Congress

Russia wanted Trump to win in 2016, Mueller testifies — challenging Barr

AG has directed agents to investigate CIA’s conclusion that Putin wanted Trump to win

Former Special Counsel Robert Mueller testifies during the House Judiciary Committee hearing on "Oversight of the Report on the Investigation into Russian Interference in the 2016 Presidential Election" on Wednesday, July 24, 2019. (Bill Clark/CQ Roll Call)

Russia perpetrated a sweeping influence campaign during the 2016 U.S. presidential elections and wanted President Donald Trump to prevail over Democrat Hillary Clinton, special counsel Robert S. Mueller III testified on Wednesday.

Rep. Zoe Lofgren, a senior Democrat on the House Judiciary Committee, asked Mueller at his hearing on Wednesday if the Russian government “perceived it would benefit from one of the candidates winning.”

Mueller confirmed that they did.

“Which candidate would that be?” Lofgren asked.

“Well, it would be Trump,” Mueller said.

Mueller’s statement is not a bombshell since the U.S. intelligence community — including the FBI, CIA, and NSA — announced they had reached a similar conclusion in 2017.

But Mueller’s old boss, Attorney General William Barr, appears to have contested whether Russia wanted to help Trump win the 2016 election and has ordered Justice Department agents to investigate whether the CIA was appropriate to conclude as such in 2017.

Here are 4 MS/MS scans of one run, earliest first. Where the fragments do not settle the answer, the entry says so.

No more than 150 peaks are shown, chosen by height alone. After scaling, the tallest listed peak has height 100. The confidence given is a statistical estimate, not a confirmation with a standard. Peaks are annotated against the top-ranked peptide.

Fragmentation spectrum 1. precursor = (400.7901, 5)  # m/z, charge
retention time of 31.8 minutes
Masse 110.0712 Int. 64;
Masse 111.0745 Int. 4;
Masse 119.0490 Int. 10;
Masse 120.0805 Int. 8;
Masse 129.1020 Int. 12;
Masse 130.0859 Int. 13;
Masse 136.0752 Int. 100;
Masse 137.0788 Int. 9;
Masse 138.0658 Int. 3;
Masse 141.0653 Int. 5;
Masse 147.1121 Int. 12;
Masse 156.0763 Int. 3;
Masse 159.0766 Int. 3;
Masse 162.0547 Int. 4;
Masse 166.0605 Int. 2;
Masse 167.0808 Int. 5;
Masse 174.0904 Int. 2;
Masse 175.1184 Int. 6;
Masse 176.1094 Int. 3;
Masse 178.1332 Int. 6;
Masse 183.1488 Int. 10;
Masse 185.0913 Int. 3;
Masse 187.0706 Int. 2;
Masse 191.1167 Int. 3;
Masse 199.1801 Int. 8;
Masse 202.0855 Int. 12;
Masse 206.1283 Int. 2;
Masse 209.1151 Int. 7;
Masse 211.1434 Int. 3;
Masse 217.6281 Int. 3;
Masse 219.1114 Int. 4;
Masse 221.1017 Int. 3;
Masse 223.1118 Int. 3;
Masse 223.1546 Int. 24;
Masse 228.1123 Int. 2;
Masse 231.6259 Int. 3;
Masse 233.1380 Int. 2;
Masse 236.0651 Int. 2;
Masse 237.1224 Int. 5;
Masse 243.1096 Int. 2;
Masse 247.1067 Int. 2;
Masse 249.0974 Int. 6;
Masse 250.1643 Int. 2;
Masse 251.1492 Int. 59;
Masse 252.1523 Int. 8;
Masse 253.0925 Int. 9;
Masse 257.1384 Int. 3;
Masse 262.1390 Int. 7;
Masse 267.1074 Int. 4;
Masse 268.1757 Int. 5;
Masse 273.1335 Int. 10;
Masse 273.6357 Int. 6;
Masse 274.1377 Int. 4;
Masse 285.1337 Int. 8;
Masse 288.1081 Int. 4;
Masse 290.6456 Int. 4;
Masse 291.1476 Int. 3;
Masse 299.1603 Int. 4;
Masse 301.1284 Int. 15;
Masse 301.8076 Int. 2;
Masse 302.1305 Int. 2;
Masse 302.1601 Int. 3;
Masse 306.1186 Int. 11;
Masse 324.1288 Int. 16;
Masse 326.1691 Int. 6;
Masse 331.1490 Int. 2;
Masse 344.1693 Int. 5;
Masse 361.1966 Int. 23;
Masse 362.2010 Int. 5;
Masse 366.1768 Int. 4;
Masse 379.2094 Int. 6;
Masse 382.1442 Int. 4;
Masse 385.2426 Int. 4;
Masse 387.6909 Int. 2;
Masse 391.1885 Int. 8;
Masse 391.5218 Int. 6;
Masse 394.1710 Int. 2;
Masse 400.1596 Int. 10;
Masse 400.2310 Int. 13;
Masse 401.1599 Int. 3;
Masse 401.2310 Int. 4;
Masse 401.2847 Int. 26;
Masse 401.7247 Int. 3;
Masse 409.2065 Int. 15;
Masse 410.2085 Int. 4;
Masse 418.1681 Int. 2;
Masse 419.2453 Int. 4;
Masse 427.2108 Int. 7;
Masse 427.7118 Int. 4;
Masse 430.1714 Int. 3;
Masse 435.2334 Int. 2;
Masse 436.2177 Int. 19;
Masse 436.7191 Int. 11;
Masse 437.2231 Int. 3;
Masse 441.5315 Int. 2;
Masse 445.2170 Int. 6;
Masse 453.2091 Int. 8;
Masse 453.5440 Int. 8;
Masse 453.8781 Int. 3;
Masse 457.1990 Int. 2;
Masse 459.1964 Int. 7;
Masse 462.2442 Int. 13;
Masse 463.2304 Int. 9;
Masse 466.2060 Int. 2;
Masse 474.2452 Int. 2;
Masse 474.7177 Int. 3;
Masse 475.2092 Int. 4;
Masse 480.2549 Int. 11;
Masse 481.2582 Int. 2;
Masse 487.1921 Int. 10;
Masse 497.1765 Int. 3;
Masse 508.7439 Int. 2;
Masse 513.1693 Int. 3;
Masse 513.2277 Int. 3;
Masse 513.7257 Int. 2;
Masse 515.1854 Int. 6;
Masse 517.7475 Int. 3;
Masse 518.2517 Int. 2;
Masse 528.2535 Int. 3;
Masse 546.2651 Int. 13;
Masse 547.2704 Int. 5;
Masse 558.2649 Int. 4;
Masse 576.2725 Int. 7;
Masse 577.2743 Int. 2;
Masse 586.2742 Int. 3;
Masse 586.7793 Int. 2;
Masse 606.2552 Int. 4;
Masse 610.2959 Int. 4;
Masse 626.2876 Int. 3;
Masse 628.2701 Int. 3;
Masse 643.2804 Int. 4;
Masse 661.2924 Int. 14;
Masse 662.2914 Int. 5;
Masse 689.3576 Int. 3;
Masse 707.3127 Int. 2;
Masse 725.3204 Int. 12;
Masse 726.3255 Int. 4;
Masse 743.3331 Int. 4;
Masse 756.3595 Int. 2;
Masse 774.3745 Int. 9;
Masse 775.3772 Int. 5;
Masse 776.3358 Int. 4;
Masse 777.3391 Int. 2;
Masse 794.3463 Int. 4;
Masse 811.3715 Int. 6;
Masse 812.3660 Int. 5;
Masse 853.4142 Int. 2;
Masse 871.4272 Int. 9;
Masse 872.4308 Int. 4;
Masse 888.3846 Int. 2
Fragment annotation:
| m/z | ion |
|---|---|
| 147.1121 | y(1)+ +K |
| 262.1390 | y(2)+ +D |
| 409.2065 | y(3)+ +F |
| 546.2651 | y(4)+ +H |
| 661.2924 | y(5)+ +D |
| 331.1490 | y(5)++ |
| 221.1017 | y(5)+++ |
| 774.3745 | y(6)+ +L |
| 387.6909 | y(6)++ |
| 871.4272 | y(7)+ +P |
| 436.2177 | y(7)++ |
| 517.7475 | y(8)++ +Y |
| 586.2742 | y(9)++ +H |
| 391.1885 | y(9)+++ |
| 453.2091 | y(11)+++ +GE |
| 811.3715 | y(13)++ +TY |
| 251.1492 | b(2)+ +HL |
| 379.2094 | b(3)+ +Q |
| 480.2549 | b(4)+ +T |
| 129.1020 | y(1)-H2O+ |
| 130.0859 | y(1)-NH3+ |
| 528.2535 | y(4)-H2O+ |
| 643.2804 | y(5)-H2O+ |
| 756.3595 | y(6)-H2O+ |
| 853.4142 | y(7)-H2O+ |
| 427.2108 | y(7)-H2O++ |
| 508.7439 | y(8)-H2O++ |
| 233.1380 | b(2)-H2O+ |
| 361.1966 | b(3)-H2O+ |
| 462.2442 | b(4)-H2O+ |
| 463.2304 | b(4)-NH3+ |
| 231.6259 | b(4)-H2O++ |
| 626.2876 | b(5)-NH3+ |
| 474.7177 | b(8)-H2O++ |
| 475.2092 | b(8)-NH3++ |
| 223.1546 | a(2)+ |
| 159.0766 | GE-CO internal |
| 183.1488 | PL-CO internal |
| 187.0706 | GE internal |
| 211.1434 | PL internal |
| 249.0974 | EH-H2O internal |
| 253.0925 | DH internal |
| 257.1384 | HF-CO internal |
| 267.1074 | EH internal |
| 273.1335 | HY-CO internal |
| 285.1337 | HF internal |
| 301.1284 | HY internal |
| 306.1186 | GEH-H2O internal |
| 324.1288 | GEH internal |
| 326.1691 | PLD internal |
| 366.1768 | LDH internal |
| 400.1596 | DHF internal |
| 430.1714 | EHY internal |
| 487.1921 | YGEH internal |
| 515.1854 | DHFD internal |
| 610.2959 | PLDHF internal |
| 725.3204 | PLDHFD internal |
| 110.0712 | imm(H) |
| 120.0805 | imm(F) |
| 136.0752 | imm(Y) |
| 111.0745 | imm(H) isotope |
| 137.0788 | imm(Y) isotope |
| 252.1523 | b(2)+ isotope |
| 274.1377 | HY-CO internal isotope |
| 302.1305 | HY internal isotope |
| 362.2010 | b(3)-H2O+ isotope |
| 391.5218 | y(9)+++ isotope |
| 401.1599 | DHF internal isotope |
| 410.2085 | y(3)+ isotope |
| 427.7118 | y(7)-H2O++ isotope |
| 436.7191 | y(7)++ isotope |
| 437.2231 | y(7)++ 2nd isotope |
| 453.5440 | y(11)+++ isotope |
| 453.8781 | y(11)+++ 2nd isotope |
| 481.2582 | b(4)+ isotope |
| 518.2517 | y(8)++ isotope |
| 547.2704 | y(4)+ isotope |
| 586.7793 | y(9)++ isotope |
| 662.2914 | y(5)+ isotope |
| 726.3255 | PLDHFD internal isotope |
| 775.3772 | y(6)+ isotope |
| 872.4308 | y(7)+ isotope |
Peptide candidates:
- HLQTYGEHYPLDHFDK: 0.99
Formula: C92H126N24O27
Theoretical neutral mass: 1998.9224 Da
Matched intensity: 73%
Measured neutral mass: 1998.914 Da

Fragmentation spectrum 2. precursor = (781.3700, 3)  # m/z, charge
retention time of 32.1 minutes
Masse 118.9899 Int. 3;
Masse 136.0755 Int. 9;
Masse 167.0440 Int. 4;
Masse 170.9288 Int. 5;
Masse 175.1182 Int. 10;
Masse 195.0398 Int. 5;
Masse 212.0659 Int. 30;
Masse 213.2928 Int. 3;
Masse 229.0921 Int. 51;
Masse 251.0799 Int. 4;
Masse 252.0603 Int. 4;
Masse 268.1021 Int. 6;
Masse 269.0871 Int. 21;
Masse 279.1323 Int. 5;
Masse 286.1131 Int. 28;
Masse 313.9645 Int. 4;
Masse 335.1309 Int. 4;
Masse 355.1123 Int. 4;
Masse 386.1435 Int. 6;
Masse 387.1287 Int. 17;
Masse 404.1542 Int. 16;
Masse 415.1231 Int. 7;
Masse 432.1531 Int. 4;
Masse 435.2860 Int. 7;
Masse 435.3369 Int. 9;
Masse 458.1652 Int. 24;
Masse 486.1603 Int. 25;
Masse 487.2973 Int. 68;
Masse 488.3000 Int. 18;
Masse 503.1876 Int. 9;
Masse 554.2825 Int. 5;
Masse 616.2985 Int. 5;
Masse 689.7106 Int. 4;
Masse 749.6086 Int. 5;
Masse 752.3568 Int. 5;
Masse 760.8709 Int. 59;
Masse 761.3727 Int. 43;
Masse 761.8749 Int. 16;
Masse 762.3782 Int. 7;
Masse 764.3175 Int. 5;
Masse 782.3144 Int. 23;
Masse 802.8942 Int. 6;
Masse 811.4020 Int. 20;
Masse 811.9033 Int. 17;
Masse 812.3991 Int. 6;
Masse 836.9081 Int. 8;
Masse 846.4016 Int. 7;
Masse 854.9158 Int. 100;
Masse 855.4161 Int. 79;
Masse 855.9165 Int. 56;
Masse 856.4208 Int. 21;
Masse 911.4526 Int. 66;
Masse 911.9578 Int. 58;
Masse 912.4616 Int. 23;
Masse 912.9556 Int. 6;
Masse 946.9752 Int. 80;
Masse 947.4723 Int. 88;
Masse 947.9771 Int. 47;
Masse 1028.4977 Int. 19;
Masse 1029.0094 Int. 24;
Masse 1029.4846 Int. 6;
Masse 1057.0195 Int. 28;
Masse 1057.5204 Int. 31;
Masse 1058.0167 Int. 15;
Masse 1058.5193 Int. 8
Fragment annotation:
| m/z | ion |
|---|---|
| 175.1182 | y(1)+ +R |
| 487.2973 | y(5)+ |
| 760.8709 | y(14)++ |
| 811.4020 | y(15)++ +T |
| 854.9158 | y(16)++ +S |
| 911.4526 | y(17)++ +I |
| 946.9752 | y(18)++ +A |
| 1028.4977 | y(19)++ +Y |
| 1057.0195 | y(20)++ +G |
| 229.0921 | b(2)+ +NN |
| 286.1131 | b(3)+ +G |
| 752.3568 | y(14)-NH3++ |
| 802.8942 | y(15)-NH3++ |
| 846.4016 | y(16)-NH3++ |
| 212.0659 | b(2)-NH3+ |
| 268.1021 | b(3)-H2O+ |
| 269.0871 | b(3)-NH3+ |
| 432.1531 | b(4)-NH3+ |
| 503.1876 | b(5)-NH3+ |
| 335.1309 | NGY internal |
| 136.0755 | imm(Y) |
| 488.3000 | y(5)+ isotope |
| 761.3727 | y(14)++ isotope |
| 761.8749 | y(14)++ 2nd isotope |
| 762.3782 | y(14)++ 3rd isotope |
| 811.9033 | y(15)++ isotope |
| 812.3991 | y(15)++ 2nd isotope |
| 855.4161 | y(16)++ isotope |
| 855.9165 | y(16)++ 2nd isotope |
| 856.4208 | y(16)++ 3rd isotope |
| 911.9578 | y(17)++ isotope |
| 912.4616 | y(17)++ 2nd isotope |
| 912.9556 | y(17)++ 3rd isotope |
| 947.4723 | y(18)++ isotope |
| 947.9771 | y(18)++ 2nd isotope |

Trump himself has variably confirmed and denied that the Russian government interfered in the election at all.

At a joint news conference with Russian President Vladimir Putin in Helsinki, Finland, last summer, Trump would not say whether Russia had interfered.

Asked whether he believed the U.S. intelligence community’s assessment that the man standing next to him at the podium, Putin, was responsible for directing a hacking and influence campaign to undermine the 2016 elections, Trump equivocated.

“I don’t see any reason why it would be [Russia],” the president said.

Trump has only once — in a tweet on May 30 this year — publicly conceded that Russia's Putin-directed interference campaign helped push him across the finish line, a tweet he quickly recanted.

“No, Russia did not help me get elected,” he said later that same day.

While the intelligence community concluded in 2017 that Russia’s efforts during the general election were intended to help Trump defeat Clinton, none of the agencies has ever definitively said whether those efforts actually helped propel Trump to victory.

Experts are confused as to why Barr has dredged up the question of the CIA's assessment over Russia's intent for Trump to win in 2016 because former CIA Director Mike Pompeo, who is now Secretary of State, already carried out a similar investigation two years ago.

Pompeo did not find any evidence that CIA officials had been politically pressured to issue their conclusion about Russia’s preferred candidate.

Despite that, Barr selected Connecticut district attorney John Durham to probe similar threads as Pompeo’s inquiry followed in 2017. Barr has said Durham will investigate whether federal officials inappropriately conducted a “spying” operation on Trump campaign officials Carter Page and George Papadopoulos.

Both surveillance warrants against Page and Papadopoulos were approved by a FISA court.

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